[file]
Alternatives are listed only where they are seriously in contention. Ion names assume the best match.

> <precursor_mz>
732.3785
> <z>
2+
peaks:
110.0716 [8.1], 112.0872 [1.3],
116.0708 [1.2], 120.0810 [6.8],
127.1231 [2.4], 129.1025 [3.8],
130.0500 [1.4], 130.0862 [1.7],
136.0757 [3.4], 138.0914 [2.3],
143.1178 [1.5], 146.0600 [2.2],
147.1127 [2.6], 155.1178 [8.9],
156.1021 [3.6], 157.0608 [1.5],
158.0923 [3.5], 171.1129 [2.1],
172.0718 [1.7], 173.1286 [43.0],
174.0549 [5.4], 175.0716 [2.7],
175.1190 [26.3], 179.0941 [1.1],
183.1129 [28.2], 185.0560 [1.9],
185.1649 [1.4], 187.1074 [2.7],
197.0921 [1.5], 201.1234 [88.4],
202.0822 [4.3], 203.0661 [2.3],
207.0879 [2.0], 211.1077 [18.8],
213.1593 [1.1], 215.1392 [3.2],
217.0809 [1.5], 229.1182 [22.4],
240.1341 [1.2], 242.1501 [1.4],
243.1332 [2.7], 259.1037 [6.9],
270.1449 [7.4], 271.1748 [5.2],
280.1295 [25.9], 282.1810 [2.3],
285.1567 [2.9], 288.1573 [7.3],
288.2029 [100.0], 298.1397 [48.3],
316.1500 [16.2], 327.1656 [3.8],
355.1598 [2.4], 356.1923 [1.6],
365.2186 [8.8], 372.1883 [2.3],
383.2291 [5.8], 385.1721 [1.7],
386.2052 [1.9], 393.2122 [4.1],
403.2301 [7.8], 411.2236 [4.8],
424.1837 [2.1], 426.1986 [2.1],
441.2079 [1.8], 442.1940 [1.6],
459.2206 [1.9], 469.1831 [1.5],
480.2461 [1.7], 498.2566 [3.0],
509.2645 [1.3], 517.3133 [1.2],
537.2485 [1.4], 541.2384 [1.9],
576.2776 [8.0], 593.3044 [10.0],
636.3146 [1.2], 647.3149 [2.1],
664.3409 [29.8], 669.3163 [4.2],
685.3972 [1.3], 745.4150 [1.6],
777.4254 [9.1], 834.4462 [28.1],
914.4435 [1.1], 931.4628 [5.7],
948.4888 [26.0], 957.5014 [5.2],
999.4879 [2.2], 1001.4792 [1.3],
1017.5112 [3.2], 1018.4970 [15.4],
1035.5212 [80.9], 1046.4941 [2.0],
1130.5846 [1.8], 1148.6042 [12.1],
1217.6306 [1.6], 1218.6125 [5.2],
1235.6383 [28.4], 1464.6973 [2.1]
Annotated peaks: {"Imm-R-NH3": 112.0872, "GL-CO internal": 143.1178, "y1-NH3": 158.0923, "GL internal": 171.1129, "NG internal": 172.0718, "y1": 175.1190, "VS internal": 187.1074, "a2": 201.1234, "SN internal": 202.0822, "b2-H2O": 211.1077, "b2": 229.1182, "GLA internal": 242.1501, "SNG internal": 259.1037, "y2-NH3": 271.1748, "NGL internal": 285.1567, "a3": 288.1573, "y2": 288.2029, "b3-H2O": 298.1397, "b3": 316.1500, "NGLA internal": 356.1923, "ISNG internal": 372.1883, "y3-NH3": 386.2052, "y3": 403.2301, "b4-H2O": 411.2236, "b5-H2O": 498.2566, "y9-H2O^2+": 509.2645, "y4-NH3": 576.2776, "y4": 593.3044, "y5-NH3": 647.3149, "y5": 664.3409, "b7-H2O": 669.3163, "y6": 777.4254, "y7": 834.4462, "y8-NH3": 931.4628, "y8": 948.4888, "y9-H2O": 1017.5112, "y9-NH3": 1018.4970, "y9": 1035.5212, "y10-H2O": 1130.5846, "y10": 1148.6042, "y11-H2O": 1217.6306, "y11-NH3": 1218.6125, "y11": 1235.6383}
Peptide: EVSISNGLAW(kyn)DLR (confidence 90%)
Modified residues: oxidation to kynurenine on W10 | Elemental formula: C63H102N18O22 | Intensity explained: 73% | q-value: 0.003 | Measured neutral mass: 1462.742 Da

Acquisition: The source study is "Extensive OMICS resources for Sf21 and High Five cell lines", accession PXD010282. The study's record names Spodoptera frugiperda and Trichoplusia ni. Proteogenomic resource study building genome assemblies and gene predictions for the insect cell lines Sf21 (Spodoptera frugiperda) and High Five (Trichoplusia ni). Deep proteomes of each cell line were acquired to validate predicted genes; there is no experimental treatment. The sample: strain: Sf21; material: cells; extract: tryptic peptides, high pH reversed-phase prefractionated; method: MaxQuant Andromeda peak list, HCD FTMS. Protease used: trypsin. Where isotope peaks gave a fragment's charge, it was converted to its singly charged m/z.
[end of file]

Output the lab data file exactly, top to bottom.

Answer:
Alternatives are listed only where they are seriously in contention. Ion names assume the best match.

> <precursor_mz>
732.3785
> <z>
2+
peaks:
110.0716 [8.1], 112.0872 [1.3],
116.0708 [1.2], 120.0810 [6.8],
127.1231 [2.4], 129.1025 [3.8],
130.0500 [1.4], 130.0862 [1.7],
136.0757 [3.4], 138.0914 [2.3],
143.1178 [1.5], 146.0600 [2.2],
147.1127 [2.6], 155.1178 [8.9],
156.1021 [3.6], 157.0608 [1.5],
158.0923 [3.5], 171.1129 [2.1],
172.0718 [1.7], 173.1286 [43.0],
174.0549 [5.4], 175.0716 [2.7],
175.1190 [26.3], 179.0941 [1.1],
183.1129 [28.2], 185.0560 [1.9],
185.1649 [1.4], 187.1074 [2.7],
197.0921 [1.5], 201.1234 [88.4],
202.0822 [4.3], 203.0661 [2.3],
207.0879 [2.0], 211.1077 [18.8],
213.1593 [1.1], 215.1392 [3.2],
217.0809 [1.5], 229.1182 [22.4],
240.1341 [1.2], 242.1501 [1.4],
243.1332 [2.7], 259.1037 [6.9],
270.1449 [7.4], 271.1748 [5.2],
280.1295 [25.9], 282.1810 [2.3],
285.1567 [2.9], 288.1573 [7.3],
288.2029 [100.0], 298.1397 [48.3],
316.1500 [16.2], 327.1656 [3.8],
355.1598 [2.4], 356.1923 [1.6],
365.2186 [8.8], 372.1883 [2.3],
383.2291 [5.8], 385.1721 [1.7],
386.2052 [1.9], 393.2122 [4.1],
403.2301 [7.8], 411.2236 [4.8],
424.1837 [2.1], 426.1986 [2.1],
441.2079 [1.8], 442.1940 [1.6],
459.2206 [1.9], 469.1831 [1.5],
480.2461 [1.7], 498.2566 [3.0],
509.2645 [1.3], 517.3133 [1.2],
537.2485 [1.4], 541.2384 [1.9],
576.2776 [8.0], 593.3044 [10.0],
636.3146 [1.2], 647.3149 [2.1],
664.3409 [29.8], 669.3163 [4.2],
685.3972 [1.3], 745.4150 [1.6],
777.4254 [9.1], 834.4462 [28.1],
914.4435 [1.1], 931.4628 [5.7],
948.4888 [26.0], 957.5014 [5.2],
999.4879 [2.2], 1001.4792 [1.3],
1017.5112 [3.2], 1018.4970 [15.4],
1035.5212 [80.9], 1046.4941 [2.0],
1130.5846 [1.8], 1148.6042 [12.1],
1217.6306 [1.6], 1218.6125 [5.2],
1235.6383 [28.4], 1464.6973 [2.1]
Annotated peaks: {"Imm-R-NH3": 112.0872, "GL-CO internal": 143.1178, "y1-NH3": 158.0923, "GL internal": 171.1129, "NG internal": 172.0718, "y1": 175.1190, "VS internal": 187.1074, "a2": 201.1234, "SN internal": 202.0822, "b2-H2O": 211.1077, "b2": 229.1182, "GLA internal": 242.1501, "SNG internal": 259.1037, "y2-NH3": 271.1748, "NGL internal": 285.1567, "a3": 288.1573, "y2": 288.2029, "b3-H2O": 298.1397, "b3": 316.1500, "NGLA internal": 356.1923, "ISNG internal": 372.1883, "y3-NH3": 386.2052, "y3": 403.2301, "b4-H2O": 411.2236, "b5-H2O": 498.2566, "y9-H2O^2+": 509.2645, "y4-NH3": 576.2776, "y4": 593.3044, "y5-NH3": 647.3149, "y5": 664.3409, "b7-H2O": 669.3163, "y6": 777.4254, "y7": 834.4462, "y8-NH3": 931.4628, "y8": 948.4888, "y9-H2O": 1017.5112, "y9-NH3": 1018.4970, "y9": 1035.5212, "y10-H2O": 1130.5846, "y10": 1148.6042, "y11-H2O": 1217.6306, "y11-NH3": 1218.6125, "y11": 1235.6383}
Peptide: EVSISNGLAW(kyn)DLR (confidence 90%)
Modified residues: oxidation to kynurenine on W10 | Elemental formula: C63H102N18O22 | Intensity explained: 73% | q-value: 0.003 | Measured neutral mass: 1462.742 Da

Acquisition: The source study is "Extensive OMICS resources for Sf21 and High Five cell lines", accession PXD010282. The study's record names Spodoptera frugiperda and Trichoplusia ni. Proteogenomic resource study building genome assemblies and gene predictions for the insect cell lines Sf21 (Spodoptera frugiperda) and High Five (Trichoplusia ni). Deep proteomes of each cell line were acquired to validate predicted genes; there is no experimental treatment. The sample: strain: Sf21; material: cells; extract: tryptic peptides, high pH reversed-phase prefractionated; method: MaxQuant Andromeda peak list, HCD FTMS. Protease used: trypsin. Where isotope peaks gave a fragment's charge, it was converted to its singly charged m/z.